Wagner makes Emorys presidential residence her own
Paige P. Parvin 96G
the formal living room at Lullwater, one wall is lined
with shelves that hold an eclectic assortment of bric-a-brac:
a collection of jade pieces that Emory President Jim Wagner
brought back from Thailand is displayed near Oriental
ginger jars and china vases belonging to the house, while
a marble sculpture of a horned Moses that has also been
at Lullwater for years shares space with the hammered
brass sailboat recently arrived from the Wagners
former home in Cleveland, Ohio. The objects are illuminated
from above and reflected in mirrors behind the shelvesa
new design element that brightens the entire room.
she came to live at Emorys presidential residence
last spring, Debbie Wagner had to find ways to blend her
old world with her new one. She has approached life here
much as she arranged the shelves in her living room (left)by
treasuring the best parts of her past, embracing the unique
qualities and quirks of her new home, and adding her own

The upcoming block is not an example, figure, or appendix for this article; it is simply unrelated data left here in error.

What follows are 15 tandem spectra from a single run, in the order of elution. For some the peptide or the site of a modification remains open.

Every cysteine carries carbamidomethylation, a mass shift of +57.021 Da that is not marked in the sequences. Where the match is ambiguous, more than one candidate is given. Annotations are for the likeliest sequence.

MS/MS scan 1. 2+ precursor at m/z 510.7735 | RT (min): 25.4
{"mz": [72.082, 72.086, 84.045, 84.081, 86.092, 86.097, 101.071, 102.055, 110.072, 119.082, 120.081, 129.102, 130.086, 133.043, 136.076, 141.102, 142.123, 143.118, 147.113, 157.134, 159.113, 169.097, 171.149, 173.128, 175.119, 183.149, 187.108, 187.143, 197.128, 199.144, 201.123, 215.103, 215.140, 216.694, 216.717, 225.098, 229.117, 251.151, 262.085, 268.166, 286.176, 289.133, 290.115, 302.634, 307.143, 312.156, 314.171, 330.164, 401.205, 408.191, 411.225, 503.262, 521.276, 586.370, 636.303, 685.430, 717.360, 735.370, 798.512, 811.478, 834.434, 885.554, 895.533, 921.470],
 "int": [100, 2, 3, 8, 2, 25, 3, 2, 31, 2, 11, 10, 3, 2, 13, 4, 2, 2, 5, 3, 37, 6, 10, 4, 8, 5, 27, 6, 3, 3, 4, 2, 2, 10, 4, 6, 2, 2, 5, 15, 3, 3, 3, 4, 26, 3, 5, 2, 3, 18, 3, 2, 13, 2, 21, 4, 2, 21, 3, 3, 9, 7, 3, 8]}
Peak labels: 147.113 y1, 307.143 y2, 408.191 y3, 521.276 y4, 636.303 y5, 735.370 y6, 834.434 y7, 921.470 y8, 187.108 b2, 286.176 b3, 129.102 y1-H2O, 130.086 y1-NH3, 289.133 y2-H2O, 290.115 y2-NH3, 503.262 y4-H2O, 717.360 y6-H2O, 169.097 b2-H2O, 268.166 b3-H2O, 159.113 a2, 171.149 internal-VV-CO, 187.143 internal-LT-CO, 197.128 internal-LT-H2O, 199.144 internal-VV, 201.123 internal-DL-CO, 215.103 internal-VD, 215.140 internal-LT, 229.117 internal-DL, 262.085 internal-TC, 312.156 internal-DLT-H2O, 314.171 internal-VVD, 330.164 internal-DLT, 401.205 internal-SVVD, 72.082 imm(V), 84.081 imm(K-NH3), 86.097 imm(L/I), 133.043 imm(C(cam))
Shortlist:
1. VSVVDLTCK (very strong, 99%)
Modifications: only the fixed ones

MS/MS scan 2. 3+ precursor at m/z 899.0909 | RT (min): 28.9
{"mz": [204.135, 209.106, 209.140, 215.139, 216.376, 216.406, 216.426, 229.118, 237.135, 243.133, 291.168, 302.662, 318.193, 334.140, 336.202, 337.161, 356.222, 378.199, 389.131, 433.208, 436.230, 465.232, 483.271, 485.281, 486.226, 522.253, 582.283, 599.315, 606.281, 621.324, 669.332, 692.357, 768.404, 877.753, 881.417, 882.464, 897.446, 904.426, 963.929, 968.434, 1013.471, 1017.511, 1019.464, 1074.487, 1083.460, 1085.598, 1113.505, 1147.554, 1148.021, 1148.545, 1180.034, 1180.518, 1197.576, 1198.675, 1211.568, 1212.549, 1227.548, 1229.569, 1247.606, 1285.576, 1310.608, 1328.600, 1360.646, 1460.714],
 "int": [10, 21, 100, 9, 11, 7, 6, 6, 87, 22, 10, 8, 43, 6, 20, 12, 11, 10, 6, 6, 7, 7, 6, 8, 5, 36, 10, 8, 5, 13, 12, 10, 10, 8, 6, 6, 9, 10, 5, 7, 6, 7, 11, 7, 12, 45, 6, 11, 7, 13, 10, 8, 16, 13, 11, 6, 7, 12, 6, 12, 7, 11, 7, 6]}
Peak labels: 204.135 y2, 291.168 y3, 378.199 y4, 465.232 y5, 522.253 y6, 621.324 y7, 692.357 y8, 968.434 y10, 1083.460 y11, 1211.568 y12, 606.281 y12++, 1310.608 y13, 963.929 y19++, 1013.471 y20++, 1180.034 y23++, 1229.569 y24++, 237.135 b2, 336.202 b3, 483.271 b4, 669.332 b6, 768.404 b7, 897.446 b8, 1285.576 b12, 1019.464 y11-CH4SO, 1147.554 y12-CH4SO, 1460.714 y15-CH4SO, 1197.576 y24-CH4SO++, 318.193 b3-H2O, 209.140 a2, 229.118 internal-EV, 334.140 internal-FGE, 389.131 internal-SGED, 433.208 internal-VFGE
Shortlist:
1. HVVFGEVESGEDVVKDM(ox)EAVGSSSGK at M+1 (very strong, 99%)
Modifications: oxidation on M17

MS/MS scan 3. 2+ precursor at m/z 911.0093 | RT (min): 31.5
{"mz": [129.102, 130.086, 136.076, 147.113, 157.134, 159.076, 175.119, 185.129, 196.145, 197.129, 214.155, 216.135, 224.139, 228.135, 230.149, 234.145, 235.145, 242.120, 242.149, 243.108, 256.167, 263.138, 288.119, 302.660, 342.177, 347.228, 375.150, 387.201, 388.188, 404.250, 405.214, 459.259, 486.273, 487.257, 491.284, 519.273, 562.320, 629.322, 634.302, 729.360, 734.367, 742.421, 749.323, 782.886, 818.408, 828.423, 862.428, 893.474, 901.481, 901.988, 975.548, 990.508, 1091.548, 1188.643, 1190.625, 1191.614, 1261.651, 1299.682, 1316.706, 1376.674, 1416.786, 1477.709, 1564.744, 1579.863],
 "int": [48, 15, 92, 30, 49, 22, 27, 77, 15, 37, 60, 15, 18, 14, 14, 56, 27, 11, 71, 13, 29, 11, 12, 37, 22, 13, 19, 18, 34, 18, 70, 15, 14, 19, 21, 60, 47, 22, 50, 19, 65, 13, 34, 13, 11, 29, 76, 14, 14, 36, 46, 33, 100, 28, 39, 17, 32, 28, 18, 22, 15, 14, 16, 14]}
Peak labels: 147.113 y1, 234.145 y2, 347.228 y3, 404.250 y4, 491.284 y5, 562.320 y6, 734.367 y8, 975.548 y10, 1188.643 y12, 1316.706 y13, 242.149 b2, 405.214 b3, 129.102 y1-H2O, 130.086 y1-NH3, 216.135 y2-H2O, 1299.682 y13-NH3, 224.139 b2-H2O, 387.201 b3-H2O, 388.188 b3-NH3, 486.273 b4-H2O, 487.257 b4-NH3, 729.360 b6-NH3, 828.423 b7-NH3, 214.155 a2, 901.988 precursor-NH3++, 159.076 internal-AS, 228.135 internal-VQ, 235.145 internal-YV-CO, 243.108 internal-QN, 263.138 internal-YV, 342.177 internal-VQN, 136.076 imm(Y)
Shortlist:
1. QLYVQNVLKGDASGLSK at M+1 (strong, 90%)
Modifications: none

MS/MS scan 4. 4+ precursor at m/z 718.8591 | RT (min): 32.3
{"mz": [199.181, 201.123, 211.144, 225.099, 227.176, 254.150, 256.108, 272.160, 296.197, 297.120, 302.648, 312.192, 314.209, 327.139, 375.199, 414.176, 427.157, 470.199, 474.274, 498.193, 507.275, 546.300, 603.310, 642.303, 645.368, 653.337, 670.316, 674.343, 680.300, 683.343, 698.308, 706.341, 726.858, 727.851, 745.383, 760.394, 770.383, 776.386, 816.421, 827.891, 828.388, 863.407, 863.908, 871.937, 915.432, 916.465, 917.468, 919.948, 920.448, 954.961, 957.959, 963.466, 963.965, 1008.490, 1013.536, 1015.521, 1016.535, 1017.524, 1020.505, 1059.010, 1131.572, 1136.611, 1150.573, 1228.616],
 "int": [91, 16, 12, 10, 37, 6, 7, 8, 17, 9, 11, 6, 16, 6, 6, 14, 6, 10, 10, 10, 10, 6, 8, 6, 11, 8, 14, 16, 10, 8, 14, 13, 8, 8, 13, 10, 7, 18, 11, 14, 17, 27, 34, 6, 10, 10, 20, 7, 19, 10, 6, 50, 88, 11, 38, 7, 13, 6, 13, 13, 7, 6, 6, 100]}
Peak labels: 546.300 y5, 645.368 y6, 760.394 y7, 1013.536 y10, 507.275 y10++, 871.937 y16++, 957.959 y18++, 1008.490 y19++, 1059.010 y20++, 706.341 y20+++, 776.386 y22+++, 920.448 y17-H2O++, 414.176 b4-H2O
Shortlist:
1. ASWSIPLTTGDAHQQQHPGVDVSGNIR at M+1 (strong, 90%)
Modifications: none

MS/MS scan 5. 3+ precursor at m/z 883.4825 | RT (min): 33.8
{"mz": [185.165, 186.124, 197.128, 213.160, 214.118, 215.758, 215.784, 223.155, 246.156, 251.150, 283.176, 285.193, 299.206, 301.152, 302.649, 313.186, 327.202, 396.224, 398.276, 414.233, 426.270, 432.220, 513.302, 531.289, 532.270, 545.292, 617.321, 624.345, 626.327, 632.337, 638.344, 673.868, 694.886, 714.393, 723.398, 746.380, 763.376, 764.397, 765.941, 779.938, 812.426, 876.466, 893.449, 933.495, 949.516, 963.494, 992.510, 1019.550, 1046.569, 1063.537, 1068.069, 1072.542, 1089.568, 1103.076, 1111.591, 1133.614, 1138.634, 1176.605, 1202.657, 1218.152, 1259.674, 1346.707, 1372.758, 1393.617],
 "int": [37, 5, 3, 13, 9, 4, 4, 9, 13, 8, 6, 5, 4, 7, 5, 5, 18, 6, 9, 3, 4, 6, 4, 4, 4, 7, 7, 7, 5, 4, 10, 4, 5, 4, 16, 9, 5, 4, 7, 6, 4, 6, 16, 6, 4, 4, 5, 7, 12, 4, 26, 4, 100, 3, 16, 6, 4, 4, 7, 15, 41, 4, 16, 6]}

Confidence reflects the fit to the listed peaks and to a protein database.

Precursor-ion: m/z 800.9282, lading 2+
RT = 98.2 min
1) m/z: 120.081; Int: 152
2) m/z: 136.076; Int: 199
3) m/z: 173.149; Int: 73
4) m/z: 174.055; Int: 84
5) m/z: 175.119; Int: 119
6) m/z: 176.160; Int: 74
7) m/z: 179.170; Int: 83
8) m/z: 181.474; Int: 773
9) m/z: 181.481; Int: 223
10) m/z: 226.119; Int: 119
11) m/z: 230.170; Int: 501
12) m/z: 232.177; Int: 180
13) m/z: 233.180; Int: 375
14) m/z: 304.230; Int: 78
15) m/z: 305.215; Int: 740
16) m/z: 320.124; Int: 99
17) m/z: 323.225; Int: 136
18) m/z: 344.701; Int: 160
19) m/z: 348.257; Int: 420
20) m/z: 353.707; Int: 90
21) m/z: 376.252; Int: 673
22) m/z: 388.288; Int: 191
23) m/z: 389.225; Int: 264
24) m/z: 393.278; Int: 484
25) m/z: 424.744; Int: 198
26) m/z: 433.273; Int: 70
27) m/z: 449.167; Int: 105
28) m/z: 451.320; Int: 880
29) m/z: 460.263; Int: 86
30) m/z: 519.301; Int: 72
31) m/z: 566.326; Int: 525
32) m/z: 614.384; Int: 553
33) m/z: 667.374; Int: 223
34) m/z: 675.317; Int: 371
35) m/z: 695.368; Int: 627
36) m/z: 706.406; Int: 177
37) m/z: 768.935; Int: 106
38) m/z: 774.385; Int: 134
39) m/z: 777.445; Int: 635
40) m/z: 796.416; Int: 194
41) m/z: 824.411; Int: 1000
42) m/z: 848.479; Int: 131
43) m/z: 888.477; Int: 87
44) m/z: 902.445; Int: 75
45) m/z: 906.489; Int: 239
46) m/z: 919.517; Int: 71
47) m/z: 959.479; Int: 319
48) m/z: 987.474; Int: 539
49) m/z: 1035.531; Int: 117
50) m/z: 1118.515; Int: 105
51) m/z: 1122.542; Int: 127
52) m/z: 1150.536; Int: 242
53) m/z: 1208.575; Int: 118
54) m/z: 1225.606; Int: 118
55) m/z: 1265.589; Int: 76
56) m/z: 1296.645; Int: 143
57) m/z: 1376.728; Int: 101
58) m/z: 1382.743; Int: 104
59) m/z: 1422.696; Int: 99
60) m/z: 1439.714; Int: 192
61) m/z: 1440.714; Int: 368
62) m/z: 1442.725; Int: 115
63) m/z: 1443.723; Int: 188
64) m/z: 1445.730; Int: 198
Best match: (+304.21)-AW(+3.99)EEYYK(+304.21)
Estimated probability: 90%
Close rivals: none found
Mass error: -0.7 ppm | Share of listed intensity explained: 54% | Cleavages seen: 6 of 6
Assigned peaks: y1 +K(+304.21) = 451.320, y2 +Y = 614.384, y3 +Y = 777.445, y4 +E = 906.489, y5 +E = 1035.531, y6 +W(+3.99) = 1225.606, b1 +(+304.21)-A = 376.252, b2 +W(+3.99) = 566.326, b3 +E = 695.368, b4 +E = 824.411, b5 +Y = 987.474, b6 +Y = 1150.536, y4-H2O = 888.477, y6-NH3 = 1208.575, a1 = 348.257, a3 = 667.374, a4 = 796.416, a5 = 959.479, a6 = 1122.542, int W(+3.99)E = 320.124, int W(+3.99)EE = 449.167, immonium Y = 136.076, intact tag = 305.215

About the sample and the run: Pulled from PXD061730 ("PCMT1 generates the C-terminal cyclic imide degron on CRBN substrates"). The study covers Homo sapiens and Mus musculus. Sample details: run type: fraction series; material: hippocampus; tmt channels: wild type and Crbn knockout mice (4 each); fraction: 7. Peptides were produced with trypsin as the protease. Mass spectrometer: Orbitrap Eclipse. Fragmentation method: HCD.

touch to the merging of the two.
Wagners transition from Cleveland to Atlanta began
many months before she walked through Lullwaters
doors for good. After her husband was appointed Emorys
nineteenth president in the summer of 2003, Mrs. Wagner
and their younger daughter, Christine, stayed on in Cleveland
so Christine could finish her last year of high school
while President Wagner lived at the Clairmont Campus from
September until early last year.
even from a distance, Mrs. Wagner prepared for the move
by working closely with Beth Royals, former manager of
interior design in Campus Planning and Facilities Management,
to update and reconfigure the interior of Lullwater, planning
for the integration of her own beloved belongings with
those already in the house. The result of this confluence
can be seen and felt throughout Lullwater, which over
the past year Mrs. Wagner has gradually come to call home.
her diminutive size, when she opens Lullwaters tall,
heavy front door to greet guests on a summer morning,
she fills the foyer with an air of easy graciousness that
speaks of comfort and hospitality. Naturally warm and
friendly, Mrs. Wagner has a bit of the South in her: she
offers all her visitors iced teasweet or unsweetenedor,
of course, a cold Coca-Cola.
the wife of the president, entertaining guests will be
a central role for Mrs. Wagner, and its one she
embraces. A home economics major at the University of
Delaware, Wagner enjoys cooking and creating a welcoming
atmosphere for visitors.